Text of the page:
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Crosby on ice as part of normal off-season training

by Alan Robinson /
PITTSBURGH -- This is what Pittsburgh Penguins fans have been waiting to hear for months: Sidney Crosby is back on skates.
Crosby, who missed the second half of the NHL season due to a concussion, is skating again as part of his normal offseason workouts. As usual, Crosby is doing his summertime conditioning work in his native Nova Scotia.
Penguins General Manager Ray Shero confirmed Friday that Crosby is skating for the first time since April 20, when headaches caused the team captain to shut down his workouts during a first-round playoff series loss to Tampa Bay.
"Everything has gone well," Shero said during the Penguins' player development camp here at Consol Energy Center. "There are no red flags."
The Penguins have every expectation that Crosby will be ready for the start of training camp in mid-September. If there are no additional setbacks, Crosby hopes to be cleared for contact work during camp. Pittsburgh opens the season Oct. 6 at Vancouver.
"It's part of his progression, to be ready for training camp," Shero said. "That is our expectation, he will be ready for training camp.  He's been working out hard off the ice,  and getting back on the ice is part of it as well."
Crosby's agent, Pat Brisson, has said there is every expectation that the Stanley Cup-winning Crosby -- a former NHL scoring champion and MVP -- will make a full recovery.
Crosby, who turns 24 on Aug. 7, suffered a pair of hard hits in back-to-back games Jan. 1 against Washington and Jan. 5 against Tampa Bay. On Jan. 6, he was diagnosed with a concussion and did not play again, missing the final 41 games of the regular season and all seven Penguins playoff games.
Crosby held a significant lead in the NHL scoring race at the time he was hurt, and his season-ending average of 1.61 points per game easily led all players.
Crosby resumed practicing March 31, but was not permitted to take part in any contact drills. While he was soon skating at game speed and showing off some flashy moves during workouts, he never progressed to the point where he could take part in any full-scale practicing. Crosby said the concussion was the first of his career.
As their player development camp concludes Saturday afternoon with a scrimmage that is free to the public, the Penguins are experiencing an uncommon offseason in which not one but two marquee players are recovering from major injuries.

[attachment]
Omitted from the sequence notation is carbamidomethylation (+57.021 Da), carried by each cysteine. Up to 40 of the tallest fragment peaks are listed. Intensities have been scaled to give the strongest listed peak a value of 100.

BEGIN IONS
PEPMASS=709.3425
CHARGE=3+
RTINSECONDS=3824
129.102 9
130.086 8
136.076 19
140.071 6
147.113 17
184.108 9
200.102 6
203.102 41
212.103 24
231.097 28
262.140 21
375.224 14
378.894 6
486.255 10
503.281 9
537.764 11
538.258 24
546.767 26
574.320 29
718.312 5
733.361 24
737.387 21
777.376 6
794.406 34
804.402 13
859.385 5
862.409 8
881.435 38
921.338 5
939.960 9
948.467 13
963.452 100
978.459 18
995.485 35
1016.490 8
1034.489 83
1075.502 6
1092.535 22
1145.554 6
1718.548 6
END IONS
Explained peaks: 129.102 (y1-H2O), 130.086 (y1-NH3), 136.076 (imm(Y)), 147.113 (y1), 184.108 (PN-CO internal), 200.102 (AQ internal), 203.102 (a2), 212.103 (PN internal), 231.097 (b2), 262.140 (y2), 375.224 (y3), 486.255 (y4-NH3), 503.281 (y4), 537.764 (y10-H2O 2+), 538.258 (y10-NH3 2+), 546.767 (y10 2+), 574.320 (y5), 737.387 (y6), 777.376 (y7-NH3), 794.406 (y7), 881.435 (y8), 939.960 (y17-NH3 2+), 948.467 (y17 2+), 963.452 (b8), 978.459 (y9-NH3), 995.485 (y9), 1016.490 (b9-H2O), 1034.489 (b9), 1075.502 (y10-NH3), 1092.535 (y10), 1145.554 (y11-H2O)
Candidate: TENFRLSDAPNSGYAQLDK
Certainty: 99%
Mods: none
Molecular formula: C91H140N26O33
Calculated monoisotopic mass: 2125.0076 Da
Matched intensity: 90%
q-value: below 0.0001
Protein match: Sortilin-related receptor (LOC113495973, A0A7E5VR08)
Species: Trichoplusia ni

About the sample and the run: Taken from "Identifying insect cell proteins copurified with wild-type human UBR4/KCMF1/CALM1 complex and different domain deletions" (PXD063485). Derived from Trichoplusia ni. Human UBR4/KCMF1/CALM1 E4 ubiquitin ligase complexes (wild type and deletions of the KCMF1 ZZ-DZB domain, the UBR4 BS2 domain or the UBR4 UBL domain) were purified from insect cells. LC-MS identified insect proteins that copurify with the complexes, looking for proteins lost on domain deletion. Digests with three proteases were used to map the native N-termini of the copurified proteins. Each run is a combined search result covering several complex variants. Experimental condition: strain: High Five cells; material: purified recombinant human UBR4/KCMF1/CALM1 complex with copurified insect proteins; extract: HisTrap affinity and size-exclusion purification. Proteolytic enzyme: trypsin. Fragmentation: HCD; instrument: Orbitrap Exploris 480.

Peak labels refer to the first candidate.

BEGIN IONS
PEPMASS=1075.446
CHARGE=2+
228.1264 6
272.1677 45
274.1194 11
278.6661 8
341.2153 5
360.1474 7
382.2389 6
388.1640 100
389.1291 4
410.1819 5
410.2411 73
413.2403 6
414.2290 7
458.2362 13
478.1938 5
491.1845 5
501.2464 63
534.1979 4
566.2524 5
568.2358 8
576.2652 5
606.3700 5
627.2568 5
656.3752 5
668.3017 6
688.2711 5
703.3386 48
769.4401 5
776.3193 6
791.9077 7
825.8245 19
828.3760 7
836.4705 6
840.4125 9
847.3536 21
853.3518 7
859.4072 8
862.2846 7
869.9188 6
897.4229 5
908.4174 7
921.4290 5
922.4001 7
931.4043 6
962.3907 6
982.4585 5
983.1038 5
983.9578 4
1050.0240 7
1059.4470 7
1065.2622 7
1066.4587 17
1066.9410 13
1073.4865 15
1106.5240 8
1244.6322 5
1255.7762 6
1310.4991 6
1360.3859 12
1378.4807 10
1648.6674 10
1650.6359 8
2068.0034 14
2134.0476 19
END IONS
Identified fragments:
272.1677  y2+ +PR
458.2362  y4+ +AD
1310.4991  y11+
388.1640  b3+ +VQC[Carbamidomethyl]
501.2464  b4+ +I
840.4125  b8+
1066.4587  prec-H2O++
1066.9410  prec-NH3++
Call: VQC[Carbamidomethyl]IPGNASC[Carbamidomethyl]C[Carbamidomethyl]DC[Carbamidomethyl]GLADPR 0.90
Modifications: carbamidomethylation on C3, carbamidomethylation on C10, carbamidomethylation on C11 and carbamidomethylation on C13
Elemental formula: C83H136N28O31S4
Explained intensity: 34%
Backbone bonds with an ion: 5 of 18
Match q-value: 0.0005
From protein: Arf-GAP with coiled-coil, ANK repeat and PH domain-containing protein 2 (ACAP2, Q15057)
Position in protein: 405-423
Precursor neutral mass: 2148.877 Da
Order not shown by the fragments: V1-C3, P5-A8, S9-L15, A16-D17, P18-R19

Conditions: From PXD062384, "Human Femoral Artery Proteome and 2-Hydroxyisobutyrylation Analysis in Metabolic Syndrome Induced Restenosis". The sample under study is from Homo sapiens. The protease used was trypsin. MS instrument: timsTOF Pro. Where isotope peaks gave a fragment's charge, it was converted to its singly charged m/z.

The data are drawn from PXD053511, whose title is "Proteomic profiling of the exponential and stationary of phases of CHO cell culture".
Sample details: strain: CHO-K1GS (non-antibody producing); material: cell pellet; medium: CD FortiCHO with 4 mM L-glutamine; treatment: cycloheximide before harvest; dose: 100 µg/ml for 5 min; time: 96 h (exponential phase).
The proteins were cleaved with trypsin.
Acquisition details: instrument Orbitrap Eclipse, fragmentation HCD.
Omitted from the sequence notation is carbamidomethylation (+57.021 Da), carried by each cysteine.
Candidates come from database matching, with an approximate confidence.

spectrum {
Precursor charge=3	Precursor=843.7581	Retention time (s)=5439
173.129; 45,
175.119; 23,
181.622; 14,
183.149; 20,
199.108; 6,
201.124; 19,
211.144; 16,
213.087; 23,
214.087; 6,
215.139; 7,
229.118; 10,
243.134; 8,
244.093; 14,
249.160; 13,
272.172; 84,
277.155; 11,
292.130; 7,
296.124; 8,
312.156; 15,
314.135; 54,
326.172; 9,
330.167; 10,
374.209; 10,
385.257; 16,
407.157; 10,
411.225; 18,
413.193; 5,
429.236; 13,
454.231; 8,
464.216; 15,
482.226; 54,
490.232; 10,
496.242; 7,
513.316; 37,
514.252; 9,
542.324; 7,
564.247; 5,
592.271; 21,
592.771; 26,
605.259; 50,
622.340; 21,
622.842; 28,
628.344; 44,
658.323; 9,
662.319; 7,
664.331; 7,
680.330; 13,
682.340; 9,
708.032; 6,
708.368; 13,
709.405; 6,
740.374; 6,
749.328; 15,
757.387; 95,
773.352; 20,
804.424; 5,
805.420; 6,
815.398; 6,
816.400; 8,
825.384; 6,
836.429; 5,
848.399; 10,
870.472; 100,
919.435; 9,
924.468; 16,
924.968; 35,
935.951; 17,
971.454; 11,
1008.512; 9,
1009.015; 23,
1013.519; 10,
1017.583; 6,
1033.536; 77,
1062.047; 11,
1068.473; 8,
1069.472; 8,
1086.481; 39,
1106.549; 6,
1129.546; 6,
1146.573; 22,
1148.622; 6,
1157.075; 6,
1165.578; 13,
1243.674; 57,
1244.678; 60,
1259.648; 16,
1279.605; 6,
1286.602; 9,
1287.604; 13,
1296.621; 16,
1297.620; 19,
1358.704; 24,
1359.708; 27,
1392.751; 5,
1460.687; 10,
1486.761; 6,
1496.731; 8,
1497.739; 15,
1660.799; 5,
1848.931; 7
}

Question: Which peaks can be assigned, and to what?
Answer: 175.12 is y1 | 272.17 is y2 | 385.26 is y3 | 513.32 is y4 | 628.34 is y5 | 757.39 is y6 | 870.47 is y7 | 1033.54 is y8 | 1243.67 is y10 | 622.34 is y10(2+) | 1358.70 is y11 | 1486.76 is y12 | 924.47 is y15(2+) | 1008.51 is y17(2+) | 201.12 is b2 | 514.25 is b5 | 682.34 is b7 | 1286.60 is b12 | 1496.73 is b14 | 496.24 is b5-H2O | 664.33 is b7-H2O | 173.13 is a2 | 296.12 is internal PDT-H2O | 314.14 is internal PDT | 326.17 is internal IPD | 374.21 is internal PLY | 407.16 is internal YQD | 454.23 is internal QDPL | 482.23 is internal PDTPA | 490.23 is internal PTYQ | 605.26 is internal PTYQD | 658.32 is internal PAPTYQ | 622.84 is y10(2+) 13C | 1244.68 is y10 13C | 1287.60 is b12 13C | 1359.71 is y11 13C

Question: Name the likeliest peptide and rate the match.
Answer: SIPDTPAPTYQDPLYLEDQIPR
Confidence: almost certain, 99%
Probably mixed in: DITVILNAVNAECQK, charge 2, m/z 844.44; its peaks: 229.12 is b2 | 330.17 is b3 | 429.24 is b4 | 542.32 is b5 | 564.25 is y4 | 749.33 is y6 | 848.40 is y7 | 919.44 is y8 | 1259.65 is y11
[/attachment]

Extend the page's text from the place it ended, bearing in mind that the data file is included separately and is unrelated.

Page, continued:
Evgeni Malkin, also a former Art Ross Trophy winner as the NHL's leading scorer, is mending from surgery to repair the torn anterior cruciate and medial collateral ligaments in his right knee. He was hurt Feb. 4 against Buffalo and went on to miss the rest of the season and the Penguins' one playoff series.
However, Malkin healed even faster than the Penguins expected and coach Dan Bylsma said there was a possibility he could have played if Pittsburgh had beaten Tampa Bay in the Eastern Conference Quarterfinals. The Penguins held a 3-1 series lead before dropping the final three games, two at home.
Malkin is working out in Russia and also expects to be ready for the start of camp.
"We have heard though (former Penguins defenseman) Sergei Gonchar that he's never seen Geno working this hard and looking this good and this motivated at this time of the summer," Bylsma said. "So I expect a real motivated, a real focused guy, and a guy who is ready to go for training camp."
Getting their two stars back healthy would be a major lift for the Penguins, who won 49 games and piled up 106 points despite playing only two games all season with their top three centers -- Crosby, Malkin and Jordan Staal. Staal missed the first half of the season with complications from a right foot injury and a broken right hand.
The possibility of playing on a line with any of the three delights Steve Sullivan, the former Nashville forward who is the Penguins' major offseason addition to date. The Penguins also re-signed forwards Tyler Kennedy and Pascal Dupuis, but forward Maxime Talbot signed with Philadelphia.
"I have never seen a cast of centermen like there is here," said Sullivan, who signed a one-year contract after playing the last six seasons with Nashville. "I don't think it matters where I play, right wing or left wing -- anywhere with any of those three would be a thrill."
Sullivan is a right-handed shooter on a team that is predominantly left-handed, so it would seem a natural fit for him to play on the left side.
Sullivan missed time with a sports hernia during the season before sustaining a knee injury during Nashville's second-round playoff series loss to eventual Stanley Cup finalist Vancouver. He said he could have played if the Predators had advanced another round.
Going deep into the playoffs is what the 37-year-old Sullivan expects in Pittsburgh.
"This team has the longevity to be a winner for a long time," he said during a visit to the player development camp this week. "For myself, this time around was all about winning. It was about a chance to win the Stanley Cup."
Sullivan adds yet another experienced scorer to an especially deep group of forwards; Sullivan has 692 points, including 266 goals, in 892 career games.
For depth, forwards Craig Adams, Arron Asham, Nick Johnson and Ryan Craig were brought back and defenseman Boris Valabik and forward Colin McDonald were signed.
The top four defensemen (Brooks Orpik, Kris Letang, Zbynek Michalek and Paul Martin) also return, as do goaltenders Marc-Andre Fleury and Brent Johnson.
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